Is Airflow the right choice for your data pipelines?

Monday, June 22nd, 2020

Apache Airflow is a powerful tool for managing data pipelines

Airflow has become the default choice for running data pipelines

Having access to reliable, timely data is critical for businesses to operate well. Data pipelines play a critical role in enabling this.

Today, engineering teams often turn to Airflow to run data pipelines. Airflow is a popular and powerful open-source tool. It has a large community of users available to offer help, tips and support.

But users should be aware of its downsides

There are many “gotchas” to the Airflow experience to be cognizant of:

  • Set-up: Airflow has many pieces and dependencies to install. The core Airflow package is required of course. You’ll need to do some research to figure out which others you need, depending on your requirements. For example:
    • Database or AWS integrations need their own separate packages.
    • User logins need the “password” package (plus bcrypt).
    • Secrets management requires the “crypto” package (and dependencies).
    • You’ll want to use MySQL or Postgres instead of the default SQLite database. This database has to be set up and configured too.
    • Consider using a message queue for a more resilient and scalable Airflow experience. Again, this has to be set up and configured.
    • For email alerts, you’ll need to sign up for an email service like Sendgrid.
    • And of course, all this has to be hosted somewhere. So, you’ll have to set up and configure that. Don't forget to ensure it's all networked appropriately.
  • Maintenance / upgrades: Upgrading any piece of the Airflow system (core packages, dependencies) is time consuming. It also has the potential to halt your data pipelines. The underlying infrastructure / hardware needs monitoring.
  • Learning curve: For those new to Airflow, there’s a lot to learn. Action, sensor, and transfer operators. Hooks. DAGs and SubDAGs. Workers. Schedulers. A Google search for "Airflow tutorial” reveals an extensive list of getting-started guides. Enterprising folks on Udemy have created courses on how to use Airflow.
  • DAG composition: Airflow defines workflows using code-based DAGs. On the one hand, this code-based approach can provide a lot of power. But it can also be hard to visualize, and can make workflow creation slow and painful. With our point & click editor, you can create workflows in seconds.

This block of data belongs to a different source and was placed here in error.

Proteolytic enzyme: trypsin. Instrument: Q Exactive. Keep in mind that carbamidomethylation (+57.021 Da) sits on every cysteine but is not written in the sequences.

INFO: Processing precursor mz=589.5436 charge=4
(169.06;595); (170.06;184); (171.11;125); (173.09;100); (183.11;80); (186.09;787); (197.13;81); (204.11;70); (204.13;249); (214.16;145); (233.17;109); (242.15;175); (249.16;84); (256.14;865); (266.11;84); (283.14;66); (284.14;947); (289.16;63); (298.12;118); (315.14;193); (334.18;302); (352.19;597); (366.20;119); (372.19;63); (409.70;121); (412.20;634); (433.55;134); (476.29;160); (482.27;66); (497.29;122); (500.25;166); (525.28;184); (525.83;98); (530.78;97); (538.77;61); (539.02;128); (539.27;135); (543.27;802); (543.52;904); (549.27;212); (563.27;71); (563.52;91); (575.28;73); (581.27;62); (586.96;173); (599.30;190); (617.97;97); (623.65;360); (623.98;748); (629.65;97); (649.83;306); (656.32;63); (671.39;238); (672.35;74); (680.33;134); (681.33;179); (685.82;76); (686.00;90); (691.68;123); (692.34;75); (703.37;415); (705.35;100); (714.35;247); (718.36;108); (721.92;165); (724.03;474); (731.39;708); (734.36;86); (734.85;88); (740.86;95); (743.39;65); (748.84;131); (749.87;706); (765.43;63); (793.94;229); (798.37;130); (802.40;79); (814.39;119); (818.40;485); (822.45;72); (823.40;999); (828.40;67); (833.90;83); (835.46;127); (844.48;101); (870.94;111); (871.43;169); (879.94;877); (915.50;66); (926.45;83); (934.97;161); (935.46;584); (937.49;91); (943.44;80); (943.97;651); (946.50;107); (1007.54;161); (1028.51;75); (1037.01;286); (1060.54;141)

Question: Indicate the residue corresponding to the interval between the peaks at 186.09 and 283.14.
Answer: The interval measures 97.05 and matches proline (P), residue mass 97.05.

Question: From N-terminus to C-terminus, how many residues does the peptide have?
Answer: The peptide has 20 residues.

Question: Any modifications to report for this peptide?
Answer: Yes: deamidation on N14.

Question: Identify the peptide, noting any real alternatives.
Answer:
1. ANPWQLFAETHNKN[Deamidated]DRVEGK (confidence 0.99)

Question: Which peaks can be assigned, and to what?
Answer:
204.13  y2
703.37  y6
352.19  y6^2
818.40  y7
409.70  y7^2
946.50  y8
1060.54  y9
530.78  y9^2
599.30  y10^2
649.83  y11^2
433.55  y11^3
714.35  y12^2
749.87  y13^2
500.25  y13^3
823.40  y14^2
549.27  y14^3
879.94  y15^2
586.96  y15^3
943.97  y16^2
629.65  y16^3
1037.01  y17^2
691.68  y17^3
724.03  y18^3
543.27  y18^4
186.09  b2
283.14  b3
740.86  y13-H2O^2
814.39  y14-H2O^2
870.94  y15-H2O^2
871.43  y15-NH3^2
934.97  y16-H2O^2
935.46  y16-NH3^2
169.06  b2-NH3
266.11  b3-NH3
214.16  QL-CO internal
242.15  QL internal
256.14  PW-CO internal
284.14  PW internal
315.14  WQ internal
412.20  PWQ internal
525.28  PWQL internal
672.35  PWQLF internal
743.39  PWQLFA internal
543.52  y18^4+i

• Support: Airflow has a vibrant community of users who provide help and support. But, there is no accountability for fixing bugs or introducing new features.
  • Capacity: Airflow instances must be provisioned with enough capacity for peak processing requirements. This leads to cycles of capacity monitoring and tweaking, as well as excess capacity.
  • Dependency management: Airflow workers must install all dependencies required across all tasks. This causes version conflicts when tasks use different versions of the same library.
  • Reliability and scalability: The Airflow scheduler is a single-point-of-failure. It can and does fail. And it's a difficult issue to get around (http://site.clairvoyantsoft.com/making-apache-airflow-highly-available/)
Learning curve: a lot has been written about how to get started with Airflow.

CloudReactor offers Airflow-like capabilities

CloudReactor makes it much easier for engineers to deploy, orchestrate, monitor and manage data pipelines in the cloud.

  • Deploy: Deploy code from local development environments to AWS ECS with a single command. All dependencies are copied from the local environment into the cloud.
  • Orchestrate: Link tasks together to create sophisticated workflows (pipelines). This takes seconds thanks to an easy-to-use, point & click workflow editor.
  • Monitor: See the current status of all tasks. Has anything failed — and if so, why? View any task or workflow’s historical run data (run durations, start / end times, exit codes & status, etc.). Set automated failure alerts.
  • Manage: Start, stop, retry, or schedule any task or workflow via an easy-to-use dashboard or API
CloudReactor lets you track and manage tasks and workflows easily

CloudReactor is easy to setup and requires no maintenance

With CloudReactor, engineers free themselves from the burden of set-up, ongoing maintenance, learning curve and other issues that Airflow presents.

  • Zero maintenance and DevOps: Our web-based dashboard is hosted, and your pipeline is deployed to AWS ECS Fargate i.e. runs serverless. So, there are no servers to set up, monitor or maintain. You don’t need to worry about capacity as everything is run and billed on-demand. And you get upgrades to our service with zero downtime, like you would with any SaaS product.
  • No need to learn anything new: Write code in your language of choice. Code and dependencies are wrapped up into a Docker container and deployed to ECS. No need to learn about operators, hooks, or anything you don’t already know. Each container contains the dependencies required for those tasks, avoiding version conflicts.
  • Build workflows in seconds: Workflows can be created in seconds thanks to an intuitive point-and-click UI.
  • Support: We provide full support for our service. We're excited to hear from customers about how we can help make their lives easier.
Link tasks into a workflow in seconds with our intuitive point-and-click editor

Sound interesting?

CloudReactor offers engineering teams a compelling blend of power and simplicity. Users can deploy their first tasks and workflows from scratch within 30 mins.

Get started with CloudReactor today, with 10 tasks managed for free.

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